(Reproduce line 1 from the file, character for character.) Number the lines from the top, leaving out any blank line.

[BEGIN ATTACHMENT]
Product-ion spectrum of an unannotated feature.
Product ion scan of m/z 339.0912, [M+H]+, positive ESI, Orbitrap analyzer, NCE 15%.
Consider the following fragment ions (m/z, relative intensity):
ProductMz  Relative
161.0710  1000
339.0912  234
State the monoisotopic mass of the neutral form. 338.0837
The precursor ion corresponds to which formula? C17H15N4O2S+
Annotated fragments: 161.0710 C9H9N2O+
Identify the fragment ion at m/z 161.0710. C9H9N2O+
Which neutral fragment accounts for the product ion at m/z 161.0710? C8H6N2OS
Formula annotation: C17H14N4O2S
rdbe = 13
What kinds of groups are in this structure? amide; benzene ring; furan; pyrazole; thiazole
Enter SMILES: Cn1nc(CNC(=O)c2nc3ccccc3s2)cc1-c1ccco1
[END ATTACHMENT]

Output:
Product-ion spectrum of an unannotated feature.